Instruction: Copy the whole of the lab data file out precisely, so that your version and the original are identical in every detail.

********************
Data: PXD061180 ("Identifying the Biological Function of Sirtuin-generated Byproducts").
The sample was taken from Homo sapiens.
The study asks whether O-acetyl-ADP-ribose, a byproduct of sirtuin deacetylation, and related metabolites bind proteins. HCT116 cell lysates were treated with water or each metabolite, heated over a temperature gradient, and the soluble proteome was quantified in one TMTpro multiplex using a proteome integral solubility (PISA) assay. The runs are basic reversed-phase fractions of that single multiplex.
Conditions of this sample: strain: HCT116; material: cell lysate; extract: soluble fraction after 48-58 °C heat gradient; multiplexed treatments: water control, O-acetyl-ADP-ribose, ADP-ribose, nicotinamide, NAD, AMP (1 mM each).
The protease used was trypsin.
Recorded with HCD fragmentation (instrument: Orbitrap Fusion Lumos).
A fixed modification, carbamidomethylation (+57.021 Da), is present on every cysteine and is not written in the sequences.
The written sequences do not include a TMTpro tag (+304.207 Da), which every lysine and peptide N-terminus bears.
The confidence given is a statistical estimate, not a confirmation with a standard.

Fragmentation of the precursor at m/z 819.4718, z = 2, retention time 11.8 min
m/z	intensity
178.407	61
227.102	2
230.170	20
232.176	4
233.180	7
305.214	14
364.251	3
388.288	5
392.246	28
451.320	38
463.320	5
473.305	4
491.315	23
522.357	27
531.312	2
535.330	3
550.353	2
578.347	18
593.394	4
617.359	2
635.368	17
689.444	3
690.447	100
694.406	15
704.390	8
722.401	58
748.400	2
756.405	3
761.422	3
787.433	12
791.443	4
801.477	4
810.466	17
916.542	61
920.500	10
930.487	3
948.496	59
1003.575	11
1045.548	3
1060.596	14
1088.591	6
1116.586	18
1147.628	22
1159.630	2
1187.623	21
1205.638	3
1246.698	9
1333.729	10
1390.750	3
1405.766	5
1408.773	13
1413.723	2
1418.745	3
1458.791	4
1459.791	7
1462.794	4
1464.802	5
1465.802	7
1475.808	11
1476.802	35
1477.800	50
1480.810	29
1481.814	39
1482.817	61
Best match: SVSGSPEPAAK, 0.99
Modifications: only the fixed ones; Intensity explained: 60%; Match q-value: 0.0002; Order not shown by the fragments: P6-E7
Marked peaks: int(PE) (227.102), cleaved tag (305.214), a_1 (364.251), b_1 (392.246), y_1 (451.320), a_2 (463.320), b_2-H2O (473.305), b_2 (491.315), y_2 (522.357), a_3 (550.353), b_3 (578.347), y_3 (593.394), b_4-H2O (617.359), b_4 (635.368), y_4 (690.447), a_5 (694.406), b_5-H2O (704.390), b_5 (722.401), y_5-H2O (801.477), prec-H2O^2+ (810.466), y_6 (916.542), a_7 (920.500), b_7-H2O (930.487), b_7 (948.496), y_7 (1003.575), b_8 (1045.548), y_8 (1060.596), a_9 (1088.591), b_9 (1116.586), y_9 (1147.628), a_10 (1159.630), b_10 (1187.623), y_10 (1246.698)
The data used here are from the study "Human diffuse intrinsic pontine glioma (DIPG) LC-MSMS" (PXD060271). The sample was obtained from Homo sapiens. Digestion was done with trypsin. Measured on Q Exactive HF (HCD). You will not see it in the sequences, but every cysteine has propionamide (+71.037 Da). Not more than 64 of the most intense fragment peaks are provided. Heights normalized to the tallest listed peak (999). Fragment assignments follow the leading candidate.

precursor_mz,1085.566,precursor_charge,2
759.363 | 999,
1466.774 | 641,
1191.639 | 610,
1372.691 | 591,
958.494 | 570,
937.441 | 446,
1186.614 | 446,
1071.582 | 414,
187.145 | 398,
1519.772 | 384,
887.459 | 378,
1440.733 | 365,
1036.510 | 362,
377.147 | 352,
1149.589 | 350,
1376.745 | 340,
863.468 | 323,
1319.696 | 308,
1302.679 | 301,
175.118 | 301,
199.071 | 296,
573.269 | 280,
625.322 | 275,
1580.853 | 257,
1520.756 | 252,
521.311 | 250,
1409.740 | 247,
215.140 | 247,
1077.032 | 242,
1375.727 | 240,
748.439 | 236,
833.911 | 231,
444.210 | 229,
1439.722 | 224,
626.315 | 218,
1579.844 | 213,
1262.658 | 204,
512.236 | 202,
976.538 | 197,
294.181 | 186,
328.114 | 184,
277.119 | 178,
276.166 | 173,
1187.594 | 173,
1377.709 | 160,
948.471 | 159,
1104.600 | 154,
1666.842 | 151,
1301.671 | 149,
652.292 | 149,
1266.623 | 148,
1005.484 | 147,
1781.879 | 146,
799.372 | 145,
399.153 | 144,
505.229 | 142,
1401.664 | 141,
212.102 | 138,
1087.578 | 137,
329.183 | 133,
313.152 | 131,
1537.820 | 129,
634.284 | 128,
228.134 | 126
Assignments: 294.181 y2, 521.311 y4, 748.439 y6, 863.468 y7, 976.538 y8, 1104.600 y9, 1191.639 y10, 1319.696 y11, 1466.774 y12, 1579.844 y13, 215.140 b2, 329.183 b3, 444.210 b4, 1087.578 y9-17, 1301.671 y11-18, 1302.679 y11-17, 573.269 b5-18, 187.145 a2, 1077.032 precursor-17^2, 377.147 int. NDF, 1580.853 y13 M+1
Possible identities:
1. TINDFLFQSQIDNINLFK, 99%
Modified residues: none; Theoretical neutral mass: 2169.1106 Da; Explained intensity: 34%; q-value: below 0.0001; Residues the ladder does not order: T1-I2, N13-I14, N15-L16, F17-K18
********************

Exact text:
Data: PXD061180 ("Identifying the Biological Function of Sirtuin-generated Byproducts").
The sample was taken from Homo sapiens.
The study asks whether O-acetyl-ADP-ribose, a byproduct of sirtuin deacetylation, and related metabolites bind proteins. HCT116 cell lysates were treated with water or each metabolite, heated over a temperature gradient, and the soluble proteome was quantified in one TMTpro multiplex using a proteome integral solubility (PISA) assay. The runs are basic reversed-phase fractions of that single multiplex.
Conditions of this sample: strain: HCT116; material: cell lysate; extract: soluble fraction after 48-58 °C heat gradient; multiplexed treatments: water control, O-acetyl-ADP-ribose, ADP-ribose, nicotinamide, NAD, AMP (1 mM each).
The protease used was trypsin.
Recorded with HCD fragmentation (instrument: Orbitrap Fusion Lumos).
A fixed modification, carbamidomethylation (+57.021 Da), is present on every cysteine and is not written in the sequences.
The written sequences do not include a TMTpro tag (+304.207 Da), which every lysine and peptide N-terminus bears.
The confidence given is a statistical estimate, not a confirmation with a standard.

Fragmentation of the precursor at m/z 819.4718, z = 2, retention time 11.8 min
m/z	intensity
178.407	61
227.102	2
230.170	20
232.176	4
233.180	7
305.214	14
364.251	3
388.288	5
392.246	28
451.320	38
463.320	5
473.305	4
491.315	23
522.357	27
531.312	2
535.330	3
550.353	2
578.347	18
593.394	4
617.359	2
635.368	17
689.444	3
690.447	100
694.406	15
704.390	8
722.401	58
748.400	2
756.405	3
761.422	3
787.433	12
791.443	4
801.477	4
810.466	17
916.542	61
920.500	10
930.487	3
948.496	59
1003.575	11
1045.548	3
1060.596	14
1088.591	6
1116.586	18
1147.628	22
1159.630	2
1187.623	21
1205.638	3
1246.698	9
1333.729	10
1390.750	3
1405.766	5
1408.773	13
1413.723	2
1418.745	3
1458.791	4
1459.791	7
1462.794	4
1464.802	5
1465.802	7
1475.808	11
1476.802	35
1477.800	50
1480.810	29
1481.814	39
1482.817	61
Best match: SVSGSPEPAAK, 0.99
Modifications: only the fixed ones; Intensity explained: 60%; Match q-value: 0.0002; Order not shown by the fragments: P6-E7
Marked peaks: int(PE) (227.102), cleaved tag (305.214), a_1 (364.251), b_1 (392.246), y_1 (451.320), a_2 (463.320), b_2-H2O (473.305), b_2 (491.315), y_2 (522.357), a_3 (550.353), b_3 (578.347), y_3 (593.394), b_4-H2O (617.359), b_4 (635.368), y_4 (690.447), a_5 (694.406), b_5-H2O (704.390), b_5 (722.401), y_5-H2O (801.477), prec-H2O^2+ (810.466), y_6 (916.542), a_7 (920.500), b_7-H2O (930.487), b_7 (948.496), y_7 (1003.575), b_8 (1045.548), y_8 (1060.596), a_9 (1088.591), b_9 (1116.586), y_9 (1147.628), a_10 (1159.630), b_10 (1187.623), y_10 (1246.698)
The data used here are from the study "Human diffuse intrinsic pontine glioma (DIPG) LC-MSMS" (PXD060271). The sample was obtained from Homo sapiens. Digestion was done with trypsin. Measured on Q Exactive HF (HCD). You will not see it in the sequences, but every cysteine has propionamide (+71.037 Da). Not more than 64 of the most intense fragment peaks are provided. Heights normalized to the tallest listed peak (999). Fragment assignments follow the leading candidate.

precursor_mz,1085.566,precursor_charge,2
759.363 | 999,
1466.774 | 641,
1191.639 | 610,
1372.691 | 591,
958.494 | 570,
937.441 | 446,
1186.614 | 446,
1071.582 | 414,
187.145 | 398,
1519.772 | 384,
887.459 | 378,
1440.733 | 365,
1036.510 | 362,
377.147 | 352,
1149.589 | 350,
1376.745 | 340,
863.468 | 323,
1319.696 | 308,
1302.679 | 301,
175.118 | 301,
199.071 | 296,
573.269 | 280,
625.322 | 275,
1580.853 | 257,
1520.756 | 252,
521.311 | 250,
1409.740 | 247,
215.140 | 247,
1077.032 | 242,
1375.727 | 240,
748.439 | 236,
833.911 | 231,
444.210 | 229,
1439.722 | 224,
626.315 | 218,
1579.844 | 213,
1262.658 | 204,
512.236 | 202,
976.538 | 197,
294.181 | 186,
328.114 | 184,
277.119 | 178,
276.166 | 173,
1187.594 | 173,
1377.709 | 160,
948.471 | 159,
1104.600 | 154,
1666.842 | 151,
1301.671 | 149,
652.292 | 149,
1266.623 | 148,
1005.484 | 147,
1781.879 | 146,
799.372 | 145,
399.153 | 144,
505.229 | 142,
1401.664 | 141,
212.102 | 138,
1087.578 | 137,
329.183 | 133,
313.152 | 131,
1537.820 | 129,
634.284 | 128,
228.134 | 126
Assignments: 294.181 y2, 521.311 y4, 748.439 y6, 863.468 y7, 976.538 y8, 1104.600 y9, 1191.639 y10, 1319.696 y11, 1466.774 y12, 1579.844 y13, 215.140 b2, 329.183 b3, 444.210 b4, 1087.578 y9-17, 1301.671 y11-18, 1302.679 y11-17, 573.269 b5-18, 187.145 a2, 1077.032 precursor-17^2, 377.147 int. NDF, 1580.853 y13 M+1
Possible identities:
1. TINDFLFQSQIDNINLFK, 99%
Modified residues: none; Theoretical neutral mass: 2169.1106 Da; Explained intensity: 34%; q-value: below 0.0001; Residues the ladder does not order: T1-I2, N13-I14, N15-L16, F17-K18